Protesters block access to far-right leaders meeting in Koblenz

Protesters voice their anger about a meeting of European far-right politicians in Koblenz.

KOBLENZ, GERMANY (JANUARY 21, 2017) (REUTERS) – Protesters gathered in the German city of Koblenz on Saturday (January 21) to protest against a meeting of the far-right organisation

“Europe of Nations and Freedom” (ENF). Far-right populist leaders from Germany, France, Italy and the Netherlands met in Koblenz to present their vision for “a free Europe” that would dismantle the European Union.

While some demonstrators tried to block an access road to the venue where the congress was held others put up cardboard figures of facist dictators Adolf Hitler and Benito Mussolini and others.

“We are sending a clear message with this protest: People from all over the world reject these old ideas, these facist ideas which are used by these right-wing parties. And we stand against them,” said Pascal Vollenweider from the Avaaz campaign network.

Marine Le Pen, who is expected to make it into a May 7 second-round run-off for the French presidency, is due to speak at the meeting, along with Frauke Petry of the anti-immigration Alternative for Germany (AfD).

They will be joined by Geert Wilders, leader of the Dutch far-right Freedom Party (PVV) who was last month convicted of discrimination against Moroccans, and Matteo Salvini of the Northern League who wants to take Italy out of the euro.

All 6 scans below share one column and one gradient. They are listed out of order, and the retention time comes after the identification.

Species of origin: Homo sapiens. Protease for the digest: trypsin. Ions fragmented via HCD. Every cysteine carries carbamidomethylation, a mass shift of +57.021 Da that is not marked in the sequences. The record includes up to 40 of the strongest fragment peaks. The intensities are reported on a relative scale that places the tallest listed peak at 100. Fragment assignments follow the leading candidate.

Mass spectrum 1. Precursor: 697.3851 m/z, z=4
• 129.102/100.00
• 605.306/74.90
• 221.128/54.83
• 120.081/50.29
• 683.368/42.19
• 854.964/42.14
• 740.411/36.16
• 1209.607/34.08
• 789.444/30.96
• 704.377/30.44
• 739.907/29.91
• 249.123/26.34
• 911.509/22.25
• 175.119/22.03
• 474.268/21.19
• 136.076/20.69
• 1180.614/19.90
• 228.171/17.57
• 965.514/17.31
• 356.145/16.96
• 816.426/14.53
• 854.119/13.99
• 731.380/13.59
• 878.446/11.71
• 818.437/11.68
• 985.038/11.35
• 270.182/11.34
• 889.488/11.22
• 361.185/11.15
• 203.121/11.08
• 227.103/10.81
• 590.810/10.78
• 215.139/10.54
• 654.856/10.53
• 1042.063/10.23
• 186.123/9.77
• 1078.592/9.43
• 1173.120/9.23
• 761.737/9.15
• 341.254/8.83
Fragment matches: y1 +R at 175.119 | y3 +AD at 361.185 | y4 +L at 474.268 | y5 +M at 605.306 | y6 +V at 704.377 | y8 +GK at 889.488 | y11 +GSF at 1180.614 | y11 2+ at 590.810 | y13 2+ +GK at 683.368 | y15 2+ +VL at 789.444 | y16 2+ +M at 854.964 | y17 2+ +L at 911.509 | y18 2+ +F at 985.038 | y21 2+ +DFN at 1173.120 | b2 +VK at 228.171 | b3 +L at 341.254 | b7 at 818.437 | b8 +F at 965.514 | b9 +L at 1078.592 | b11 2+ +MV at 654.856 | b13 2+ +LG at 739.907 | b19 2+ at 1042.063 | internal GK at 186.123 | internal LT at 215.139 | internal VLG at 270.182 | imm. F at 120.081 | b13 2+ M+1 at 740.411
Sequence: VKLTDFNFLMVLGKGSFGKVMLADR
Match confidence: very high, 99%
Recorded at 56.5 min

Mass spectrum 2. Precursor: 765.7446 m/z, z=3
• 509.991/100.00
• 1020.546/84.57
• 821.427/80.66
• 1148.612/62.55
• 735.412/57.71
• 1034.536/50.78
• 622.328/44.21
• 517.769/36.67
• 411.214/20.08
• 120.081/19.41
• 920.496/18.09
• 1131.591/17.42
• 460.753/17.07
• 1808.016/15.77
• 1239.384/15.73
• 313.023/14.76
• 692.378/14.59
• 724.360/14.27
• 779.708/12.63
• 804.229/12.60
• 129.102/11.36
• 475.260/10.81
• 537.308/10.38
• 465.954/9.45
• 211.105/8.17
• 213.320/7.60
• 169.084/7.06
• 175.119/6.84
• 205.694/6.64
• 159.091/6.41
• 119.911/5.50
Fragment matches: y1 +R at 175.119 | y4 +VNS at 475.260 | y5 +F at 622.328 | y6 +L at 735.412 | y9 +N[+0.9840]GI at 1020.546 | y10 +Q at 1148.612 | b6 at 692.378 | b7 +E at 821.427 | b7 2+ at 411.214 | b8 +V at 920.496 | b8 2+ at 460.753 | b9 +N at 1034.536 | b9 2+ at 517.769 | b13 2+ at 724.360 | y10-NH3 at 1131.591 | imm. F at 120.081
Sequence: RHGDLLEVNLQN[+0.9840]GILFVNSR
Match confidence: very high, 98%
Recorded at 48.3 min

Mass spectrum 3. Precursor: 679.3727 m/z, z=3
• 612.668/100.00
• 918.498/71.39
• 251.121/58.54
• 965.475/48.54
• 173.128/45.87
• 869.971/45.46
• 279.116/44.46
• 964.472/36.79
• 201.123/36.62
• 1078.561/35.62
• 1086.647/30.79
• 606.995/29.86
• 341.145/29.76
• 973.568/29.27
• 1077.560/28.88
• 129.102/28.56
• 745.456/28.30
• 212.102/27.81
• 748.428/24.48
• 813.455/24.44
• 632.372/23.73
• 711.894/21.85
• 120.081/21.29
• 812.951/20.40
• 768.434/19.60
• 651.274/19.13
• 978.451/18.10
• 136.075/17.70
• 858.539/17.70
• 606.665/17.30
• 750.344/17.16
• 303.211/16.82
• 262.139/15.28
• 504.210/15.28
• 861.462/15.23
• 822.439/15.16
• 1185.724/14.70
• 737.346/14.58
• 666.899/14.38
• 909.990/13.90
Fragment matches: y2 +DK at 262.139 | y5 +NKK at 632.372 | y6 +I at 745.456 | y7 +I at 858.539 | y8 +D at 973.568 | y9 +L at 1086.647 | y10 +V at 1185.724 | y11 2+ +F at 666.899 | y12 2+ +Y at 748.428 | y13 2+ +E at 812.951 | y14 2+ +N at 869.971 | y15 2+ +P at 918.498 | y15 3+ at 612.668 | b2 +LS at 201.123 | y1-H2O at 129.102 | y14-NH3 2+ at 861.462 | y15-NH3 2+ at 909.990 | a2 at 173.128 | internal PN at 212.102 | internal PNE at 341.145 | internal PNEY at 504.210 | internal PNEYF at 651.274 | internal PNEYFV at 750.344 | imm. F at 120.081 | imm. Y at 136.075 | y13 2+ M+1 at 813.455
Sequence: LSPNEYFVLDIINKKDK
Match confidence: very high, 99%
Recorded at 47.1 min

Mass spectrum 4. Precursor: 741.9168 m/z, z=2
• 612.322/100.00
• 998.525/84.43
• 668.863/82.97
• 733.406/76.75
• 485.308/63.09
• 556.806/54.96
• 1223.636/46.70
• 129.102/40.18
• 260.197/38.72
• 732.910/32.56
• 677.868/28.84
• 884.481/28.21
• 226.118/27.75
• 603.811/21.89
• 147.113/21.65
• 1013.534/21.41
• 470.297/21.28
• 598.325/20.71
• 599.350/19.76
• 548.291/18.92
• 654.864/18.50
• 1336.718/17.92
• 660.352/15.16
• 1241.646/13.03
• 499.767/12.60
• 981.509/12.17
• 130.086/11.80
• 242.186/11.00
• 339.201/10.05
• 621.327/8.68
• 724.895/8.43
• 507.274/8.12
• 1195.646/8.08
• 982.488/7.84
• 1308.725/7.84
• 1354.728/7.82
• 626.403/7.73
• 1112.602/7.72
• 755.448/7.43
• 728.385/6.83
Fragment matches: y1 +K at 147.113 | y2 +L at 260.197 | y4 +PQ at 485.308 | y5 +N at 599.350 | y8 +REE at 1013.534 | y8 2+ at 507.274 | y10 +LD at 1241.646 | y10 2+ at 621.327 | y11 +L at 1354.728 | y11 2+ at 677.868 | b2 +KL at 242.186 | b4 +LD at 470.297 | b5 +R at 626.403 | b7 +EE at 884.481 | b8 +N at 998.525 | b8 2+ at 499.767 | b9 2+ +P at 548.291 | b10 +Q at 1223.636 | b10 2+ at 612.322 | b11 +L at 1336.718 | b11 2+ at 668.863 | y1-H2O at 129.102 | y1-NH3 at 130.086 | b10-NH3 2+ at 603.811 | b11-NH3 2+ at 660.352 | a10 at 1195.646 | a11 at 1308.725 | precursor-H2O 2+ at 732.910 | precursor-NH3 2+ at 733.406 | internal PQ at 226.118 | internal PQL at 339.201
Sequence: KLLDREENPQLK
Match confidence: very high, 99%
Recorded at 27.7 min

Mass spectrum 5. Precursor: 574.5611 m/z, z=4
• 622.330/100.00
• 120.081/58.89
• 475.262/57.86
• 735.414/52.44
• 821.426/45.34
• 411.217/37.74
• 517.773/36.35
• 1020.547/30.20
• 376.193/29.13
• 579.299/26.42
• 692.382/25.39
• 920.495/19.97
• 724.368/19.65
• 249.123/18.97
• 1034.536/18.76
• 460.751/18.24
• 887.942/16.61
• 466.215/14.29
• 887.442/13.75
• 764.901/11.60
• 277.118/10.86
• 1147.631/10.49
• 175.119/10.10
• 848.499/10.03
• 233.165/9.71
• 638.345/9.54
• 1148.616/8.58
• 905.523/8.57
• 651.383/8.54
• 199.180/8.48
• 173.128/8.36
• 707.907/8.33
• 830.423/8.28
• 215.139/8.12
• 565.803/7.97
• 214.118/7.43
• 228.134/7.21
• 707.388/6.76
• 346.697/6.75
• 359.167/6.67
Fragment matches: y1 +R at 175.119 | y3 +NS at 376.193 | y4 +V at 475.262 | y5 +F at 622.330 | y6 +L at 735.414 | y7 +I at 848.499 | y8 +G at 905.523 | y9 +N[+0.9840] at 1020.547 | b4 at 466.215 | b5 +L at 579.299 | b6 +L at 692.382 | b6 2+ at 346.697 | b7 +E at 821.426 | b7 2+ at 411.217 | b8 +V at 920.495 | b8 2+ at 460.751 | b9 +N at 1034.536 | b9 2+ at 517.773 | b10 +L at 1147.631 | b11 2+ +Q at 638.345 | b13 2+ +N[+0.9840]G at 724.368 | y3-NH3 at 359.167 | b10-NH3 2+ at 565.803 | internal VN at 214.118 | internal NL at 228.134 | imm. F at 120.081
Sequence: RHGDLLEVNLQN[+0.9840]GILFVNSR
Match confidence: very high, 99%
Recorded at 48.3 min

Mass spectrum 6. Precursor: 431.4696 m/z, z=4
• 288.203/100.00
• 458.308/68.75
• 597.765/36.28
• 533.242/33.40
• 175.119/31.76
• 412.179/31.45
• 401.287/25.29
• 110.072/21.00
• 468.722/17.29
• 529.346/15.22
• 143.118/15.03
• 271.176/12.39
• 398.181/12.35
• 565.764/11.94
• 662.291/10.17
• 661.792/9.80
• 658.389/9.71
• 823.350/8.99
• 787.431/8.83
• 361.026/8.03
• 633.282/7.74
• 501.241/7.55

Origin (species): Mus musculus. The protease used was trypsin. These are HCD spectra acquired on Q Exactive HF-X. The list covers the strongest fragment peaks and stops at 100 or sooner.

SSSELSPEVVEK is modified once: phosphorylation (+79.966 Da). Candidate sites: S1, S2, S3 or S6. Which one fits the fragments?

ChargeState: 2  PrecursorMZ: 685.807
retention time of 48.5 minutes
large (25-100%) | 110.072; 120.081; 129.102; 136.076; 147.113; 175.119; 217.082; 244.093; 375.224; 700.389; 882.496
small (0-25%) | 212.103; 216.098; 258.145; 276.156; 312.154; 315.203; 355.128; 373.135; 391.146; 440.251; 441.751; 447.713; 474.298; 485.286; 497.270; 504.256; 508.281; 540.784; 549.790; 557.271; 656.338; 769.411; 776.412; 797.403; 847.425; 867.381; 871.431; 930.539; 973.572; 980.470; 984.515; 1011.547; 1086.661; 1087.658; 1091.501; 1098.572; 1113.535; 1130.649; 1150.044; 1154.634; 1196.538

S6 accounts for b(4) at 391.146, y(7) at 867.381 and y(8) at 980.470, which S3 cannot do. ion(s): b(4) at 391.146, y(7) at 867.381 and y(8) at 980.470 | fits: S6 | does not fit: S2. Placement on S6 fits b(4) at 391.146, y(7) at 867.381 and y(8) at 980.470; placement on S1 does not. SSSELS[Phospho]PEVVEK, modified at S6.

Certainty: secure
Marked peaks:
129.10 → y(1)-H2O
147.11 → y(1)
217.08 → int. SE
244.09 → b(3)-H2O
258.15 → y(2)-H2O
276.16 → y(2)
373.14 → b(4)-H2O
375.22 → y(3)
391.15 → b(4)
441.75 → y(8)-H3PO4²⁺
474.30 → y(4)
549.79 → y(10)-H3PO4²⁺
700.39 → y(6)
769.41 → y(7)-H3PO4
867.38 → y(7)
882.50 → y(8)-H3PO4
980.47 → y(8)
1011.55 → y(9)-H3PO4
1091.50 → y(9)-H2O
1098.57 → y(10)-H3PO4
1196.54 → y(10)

Emboldened by Britons’ vote last year to leave the European Union, the leaders are meeting under the slogan “Freedom for Europe” and aim to strengthen ties between their like-minded parties, whose nationalist tendencies have hampered close collaboration in the past.

Le Pen told France’s Radio Classique that the meeting was proof that her party was not isolated.

Several leading German media have been barred from the meeting, which is being organised by the Europe of Nations and Freedom (ENF), the smallest group in the European Parliament, in a year when the parties are hoping for electoral breakthroughs.

Populist anti-immigration parties are on the rise across Europe as high unemployment and austerity, the arrival of record numbers of refugees and militant attacks in France, Belgium and Germany feed voter disillusionment with traditional parties.

The mood is mirrored in the United States, where Republican Donald Trump was inaugurated as U.S. president on Friday after running an election campaign with rhetoric that was widely denounced as racist and divisive.

In the Netherlands, Wilders is leading in all major polls before national parliamentary elections on March 15. In Germany, Petry’s AfD is expected to enter the national parliament for the first time after federal elections in September.